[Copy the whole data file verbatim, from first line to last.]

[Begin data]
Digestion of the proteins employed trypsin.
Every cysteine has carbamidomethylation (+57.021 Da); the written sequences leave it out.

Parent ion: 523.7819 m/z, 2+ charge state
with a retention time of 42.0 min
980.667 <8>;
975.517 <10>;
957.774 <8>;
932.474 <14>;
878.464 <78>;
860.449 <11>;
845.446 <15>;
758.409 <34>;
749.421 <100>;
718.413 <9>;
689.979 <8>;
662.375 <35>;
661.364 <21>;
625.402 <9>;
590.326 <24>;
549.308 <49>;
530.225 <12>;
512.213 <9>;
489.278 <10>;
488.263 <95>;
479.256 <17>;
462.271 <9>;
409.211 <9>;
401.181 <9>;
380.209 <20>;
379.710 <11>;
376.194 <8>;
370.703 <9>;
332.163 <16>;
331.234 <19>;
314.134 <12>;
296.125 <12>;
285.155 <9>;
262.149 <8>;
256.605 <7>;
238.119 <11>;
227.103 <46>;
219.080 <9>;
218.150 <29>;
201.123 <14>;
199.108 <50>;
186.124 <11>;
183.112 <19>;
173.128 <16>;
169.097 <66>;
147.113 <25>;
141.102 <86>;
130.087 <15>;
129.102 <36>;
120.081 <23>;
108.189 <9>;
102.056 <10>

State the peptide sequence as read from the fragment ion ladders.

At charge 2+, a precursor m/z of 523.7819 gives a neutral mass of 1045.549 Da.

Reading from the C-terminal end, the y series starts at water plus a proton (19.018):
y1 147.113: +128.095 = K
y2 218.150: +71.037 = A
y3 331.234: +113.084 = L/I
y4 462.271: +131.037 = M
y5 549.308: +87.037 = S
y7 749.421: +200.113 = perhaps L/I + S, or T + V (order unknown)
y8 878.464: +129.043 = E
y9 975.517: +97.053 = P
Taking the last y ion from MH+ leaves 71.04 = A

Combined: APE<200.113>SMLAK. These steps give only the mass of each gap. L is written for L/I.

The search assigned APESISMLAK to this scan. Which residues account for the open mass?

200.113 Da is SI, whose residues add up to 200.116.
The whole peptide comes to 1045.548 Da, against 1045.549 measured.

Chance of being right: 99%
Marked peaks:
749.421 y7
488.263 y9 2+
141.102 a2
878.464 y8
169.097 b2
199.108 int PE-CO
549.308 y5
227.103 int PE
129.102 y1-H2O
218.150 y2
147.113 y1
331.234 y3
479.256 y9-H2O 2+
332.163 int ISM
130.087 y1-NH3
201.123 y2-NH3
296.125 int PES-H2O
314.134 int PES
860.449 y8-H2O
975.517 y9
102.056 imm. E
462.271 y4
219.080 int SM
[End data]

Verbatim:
Digestion of the proteins employed trypsin.
Every cysteine has carbamidomethylation (+57.021 Da); the written sequences leave it out.

Parent ion: 523.7819 m/z, 2+ charge state
with a retention time of 42.0 min
980.667 <8>;
975.517 <10>;
957.774 <8>;
932.474 <14>;
878.464 <78>;
860.449 <11>;
845.446 <15>;
758.409 <34>;
749.421 <100>;
718.413 <9>;
689.979 <8>;
662.375 <35>;
661.364 <21>;
625.402 <9>;
590.326 <24>;
549.308 <49>;
530.225 <12>;
512.213 <9>;
489.278 <10>;
488.263 <95>;
479.256 <17>;
462.271 <9>;
409.211 <9>;
401.181 <9>;
380.209 <20>;
379.710 <11>;
376.194 <8>;
370.703 <9>;
332.163 <16>;
331.234 <19>;
314.134 <12>;
296.125 <12>;
285.155 <9>;
262.149 <8>;
256.605 <7>;
238.119 <11>;
227.103 <46>;
219.080 <9>;
218.150 <29>;
201.123 <14>;
199.108 <50>;
186.124 <11>;
183.112 <19>;
173.128 <16>;
169.097 <66>;
147.113 <25>;
141.102 <86>;
130.087 <15>;
129.102 <36>;
120.081 <23>;
108.189 <9>;
102.056 <10>

State the peptide sequence as read from the fragment ion ladders.

At charge 2+, a precursor m/z of 523.7819 gives a neutral mass of 1045.549 Da.

Reading from the C-terminal end, the y series starts at water plus a proton (19.018):
y1 147.113: +128.095 = K
y2 218.150: +71.037 = A
y3 331.234: +113.084 = L/I
y4 462.271: +131.037 = M
y5 549.308: +87.037 = S
y7 749.421: +200.113 = perhaps L/I + S, or T + V (order unknown)
y8 878.464: +129.043 = E
y9 975.517: +97.053 = P
Taking the last y ion from MH+ leaves 71.04 = A

Combined: APE<200.113>SMLAK. These steps give only the mass of each gap. L is written for L/I.

The search assigned APESISMLAK to this scan. Which residues account for the open mass?

200.113 Da is SI, whose residues add up to 200.116.
The whole peptide comes to 1045.548 Da, against 1045.549 measured.

Chance of being right: 99%
Marked peaks:
749.421 y7
488.263 y9 2+
141.102 a2
878.464 y8
169.097 b2
199.108 int PE-CO
549.308 y5
227.103 int PE
129.102 y1-H2O
218.150 y2
147.113 y1
331.234 y3
479.256 y9-H2O 2+
332.163 int ISM
130.087 y1-NH3
201.123 y2-NH3
296.125 int PES-H2O
314.134 int PES
860.449 y8-H2O
975.517 y9
102.056 imm. E
462.271 y4
219.080 int SM